It has become perceived wisdom that we are heading for a ‘people vs parliament’ election. But that is a false construct. Who gets to sit in parliament is the one matter in our political system over which the people have almost total control. The reason so many MPs are trying to avoid a general election is that they know the electorate will decide whether or not they keep their jobs – which is why so many of them are seeking to avoid it. The real struggle going in is parliament vs the law: where MPs, realising they cannot win democratic support for various policies, try to pass laws now to stop parliament (and, ergo, the people) changing policies later.
So this is a slightly different power struggle. This is between the right of the government to govern and a permanent infrastructure of inviolable rules: policies that the people — or, specifically, the MPs they elect to represent them — are un-able to change. The new battle us about how our system is wired. How much of our system parliament can change, and how much of it is kept out of voters’ reach.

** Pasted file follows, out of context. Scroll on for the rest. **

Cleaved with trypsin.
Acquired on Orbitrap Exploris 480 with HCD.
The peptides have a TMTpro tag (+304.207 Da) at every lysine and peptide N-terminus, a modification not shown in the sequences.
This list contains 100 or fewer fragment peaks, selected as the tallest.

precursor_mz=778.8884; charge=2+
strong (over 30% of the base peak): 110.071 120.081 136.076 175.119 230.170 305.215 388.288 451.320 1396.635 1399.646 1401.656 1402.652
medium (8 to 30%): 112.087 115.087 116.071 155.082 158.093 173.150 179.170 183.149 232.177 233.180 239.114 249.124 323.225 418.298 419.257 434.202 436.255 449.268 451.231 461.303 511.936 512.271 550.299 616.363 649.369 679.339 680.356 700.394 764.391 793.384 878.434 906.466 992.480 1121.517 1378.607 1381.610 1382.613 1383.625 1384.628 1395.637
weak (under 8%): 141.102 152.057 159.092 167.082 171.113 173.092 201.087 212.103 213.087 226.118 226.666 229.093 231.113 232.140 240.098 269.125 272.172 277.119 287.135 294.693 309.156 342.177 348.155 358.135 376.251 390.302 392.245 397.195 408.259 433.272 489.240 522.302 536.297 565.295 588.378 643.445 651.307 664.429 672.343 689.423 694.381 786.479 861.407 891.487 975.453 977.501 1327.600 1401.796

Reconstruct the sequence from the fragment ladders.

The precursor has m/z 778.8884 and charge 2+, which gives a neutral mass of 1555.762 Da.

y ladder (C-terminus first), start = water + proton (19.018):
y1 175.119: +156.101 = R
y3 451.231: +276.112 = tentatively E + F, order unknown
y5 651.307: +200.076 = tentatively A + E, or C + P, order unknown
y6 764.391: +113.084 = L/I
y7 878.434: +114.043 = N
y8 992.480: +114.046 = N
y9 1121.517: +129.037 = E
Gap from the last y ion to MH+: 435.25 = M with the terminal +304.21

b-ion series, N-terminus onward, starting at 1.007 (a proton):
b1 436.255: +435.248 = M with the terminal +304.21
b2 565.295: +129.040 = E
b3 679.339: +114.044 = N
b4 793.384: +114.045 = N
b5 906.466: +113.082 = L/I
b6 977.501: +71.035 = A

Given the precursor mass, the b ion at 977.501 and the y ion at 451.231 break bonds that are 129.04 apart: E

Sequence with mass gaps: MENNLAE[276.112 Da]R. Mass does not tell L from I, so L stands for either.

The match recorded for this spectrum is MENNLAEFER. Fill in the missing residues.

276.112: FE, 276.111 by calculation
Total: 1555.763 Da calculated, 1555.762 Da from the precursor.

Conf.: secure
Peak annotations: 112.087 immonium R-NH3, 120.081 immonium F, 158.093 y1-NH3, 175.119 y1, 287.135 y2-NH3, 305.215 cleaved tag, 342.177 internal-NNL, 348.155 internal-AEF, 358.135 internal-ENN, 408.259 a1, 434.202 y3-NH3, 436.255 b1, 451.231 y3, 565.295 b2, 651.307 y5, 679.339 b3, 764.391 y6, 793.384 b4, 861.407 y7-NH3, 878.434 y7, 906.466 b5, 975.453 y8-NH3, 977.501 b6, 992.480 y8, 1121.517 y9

The arguments against Boris Johnson’s EU Withdrawal Bill offer a classic case in point. The Labour front bench refused to support the Bill on the grounds they feared it would lead to the erosion of workers’ rights. A cross-party group of MPs have tabled an amendment demanding that environmental standards will not be watered down. Yet the Withdrawal Bill is not about either issue: it simply sets out the terms of Britain’s departure from the EU. It would mean that such issues can be decided in future by Jeremy Corbyn, Boris Johnson, or whoever the next leader is. So the attempt to have these laws inserted now, and mandated at the European level, makes sure they cannot be changed by a new Prime Minister later. This means fleeing from the forces of democracy.
We can see Tory MPs too also worrying about what the voters, collectively, might decide to do. The Tory rebels — who tend to be patrician types, products of England’s finest schools and universities — talk as if they seek a permanent establishment. And that the threat of Brexit is that it would allow a whole swathe of issues to be decided by the sort of people who voted to leave the European Union in the first place. They see in the European project a means of keeping various issues (such as immigration control or Corbyn’s nationalisation) off the agenda.